The opportunity of opening the doors to foreigners to own 100% of a local bank has already started with foreign institutions taking a closer look at the local market and search for suitable candidates for acquisition. Let’s hope the proposed legislation becomes law and allows this to happen.
From BusinessWorld Philippines
July 03, 2014
Foreign suitors woo local banks ahead of deregulation
SINGAPORE/MANILA — A planned law allowing foreign firms to take full control of Philippine lenders is drawing eager suitors to the sector, including Japan’s Mitsubishi UFJ Financial Group and Malaysia’s CIMB Group Holdings, bankers familiar with the matter say.
The attraction also lies in the Philippines’ emergence as one of Southeast Asia’s most rapidly growing economies — one that has sharply boosted personal incomes and demand for loans — while the banking sector is highly fragmented and underdeveloped, making it ripe for consolidation.
Others scoping out acquisition opportunities are private equity firms such as TPG as well as Taiwanese banks, the bankers said, adding that targets include Rizal Commercial Banking Corp. (RCBC).
“The Philippines’ banking sector is an attractive market for foreign banks and PE funds because it offers the perfect mix of fast growth in individual wealth and investability,” said Keith Pogson, Asia financial services leader at accounting and consultancy firm EY.
By contrast, China, Indonesia and Malaysia place limits on foreign investment in banks.
The Philippine law would replace a cap of 60% on foreign ownership and abolish previous rules that allowed just 10 foreign banks in the country. Already passed by Congress, it awaits the approval of President Benigno S. C. Aquino III, who has flagged this is likely to come soon.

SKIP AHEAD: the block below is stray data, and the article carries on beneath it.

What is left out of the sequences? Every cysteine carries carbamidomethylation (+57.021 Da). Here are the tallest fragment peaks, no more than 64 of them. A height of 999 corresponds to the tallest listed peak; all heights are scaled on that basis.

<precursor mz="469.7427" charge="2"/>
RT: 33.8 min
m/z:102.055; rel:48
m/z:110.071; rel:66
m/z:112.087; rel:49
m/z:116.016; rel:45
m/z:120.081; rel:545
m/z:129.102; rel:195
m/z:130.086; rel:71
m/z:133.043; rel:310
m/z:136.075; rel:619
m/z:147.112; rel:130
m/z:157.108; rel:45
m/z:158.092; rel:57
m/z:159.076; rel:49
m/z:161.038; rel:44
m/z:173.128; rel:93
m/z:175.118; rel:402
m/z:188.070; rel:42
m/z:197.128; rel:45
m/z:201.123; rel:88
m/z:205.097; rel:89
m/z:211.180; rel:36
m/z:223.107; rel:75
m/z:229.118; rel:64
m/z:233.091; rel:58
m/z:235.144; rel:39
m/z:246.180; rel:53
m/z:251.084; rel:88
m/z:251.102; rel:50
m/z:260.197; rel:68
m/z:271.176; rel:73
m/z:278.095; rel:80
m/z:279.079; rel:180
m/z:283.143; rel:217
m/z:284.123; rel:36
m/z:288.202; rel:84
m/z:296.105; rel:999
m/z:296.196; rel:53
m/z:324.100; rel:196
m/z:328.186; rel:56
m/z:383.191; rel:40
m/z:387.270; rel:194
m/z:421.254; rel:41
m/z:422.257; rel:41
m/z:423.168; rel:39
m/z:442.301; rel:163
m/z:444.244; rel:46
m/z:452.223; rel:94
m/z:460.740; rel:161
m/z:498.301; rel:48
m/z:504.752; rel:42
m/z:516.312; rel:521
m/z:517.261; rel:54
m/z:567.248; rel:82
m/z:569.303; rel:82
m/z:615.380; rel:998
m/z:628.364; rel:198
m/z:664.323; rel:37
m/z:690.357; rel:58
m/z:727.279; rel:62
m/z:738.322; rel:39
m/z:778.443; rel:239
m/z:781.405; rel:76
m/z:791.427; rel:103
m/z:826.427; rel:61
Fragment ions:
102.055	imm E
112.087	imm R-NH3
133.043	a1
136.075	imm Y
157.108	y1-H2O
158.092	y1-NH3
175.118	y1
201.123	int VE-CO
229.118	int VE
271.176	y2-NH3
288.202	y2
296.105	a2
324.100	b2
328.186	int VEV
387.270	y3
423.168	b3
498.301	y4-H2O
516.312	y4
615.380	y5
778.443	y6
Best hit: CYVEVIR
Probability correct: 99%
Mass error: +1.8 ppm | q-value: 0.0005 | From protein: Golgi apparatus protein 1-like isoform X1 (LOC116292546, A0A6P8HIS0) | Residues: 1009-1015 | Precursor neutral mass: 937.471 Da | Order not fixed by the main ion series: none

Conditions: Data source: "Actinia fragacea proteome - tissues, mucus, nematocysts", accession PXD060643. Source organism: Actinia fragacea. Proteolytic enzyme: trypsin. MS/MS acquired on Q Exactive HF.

It is one of a slew of economic reforms led by Mr. Aquino that follow the Southeast Asian nation’s long sought attainment of an investment grade credit rating last year, and brings the Philippines in line with countries like Australia and Japan which allow banks to be wholly owned by foreign firms.
Gaining full control of a local bank, as opposed to just 60%, will allow foreign banks to merge a Philippine lender’s operations with their own — a strategy that makes it easier for them to capitalize on regional trade flows and serve companies in their home countries that want to invest in the Philippines.
The latter motivation is particularly true of Japanese banks like Mitsubishi UFJ, sources said.
“All the heavy industries and construction companies from Japan see a huge amount of infrastructure spending in the Philippines,” said a M&A banker at a European bank.
“The Japanese banks want to be there … so they can fund these companies. If you step back further, there is also a strong political desire on the part of the Japanese leadership to have strong ties with ASEAN.”
An executive at a large Japanese bank said they were looking to acquire a Philippine lender but added it had yet to narrow down any targets. The planned law was also discussed by Mr. Aquino and Japanese Prime Minister Shinzo Abe during Mr. Aquino’s trip to Japan last month, with Mr. Abe expressing approval.
Representatives for Japan’s top three banks — Mitsubishi UFJ, Sumitomo Mitsui Financial Group and Mizuho Financial Group — did not respond to requests for comment.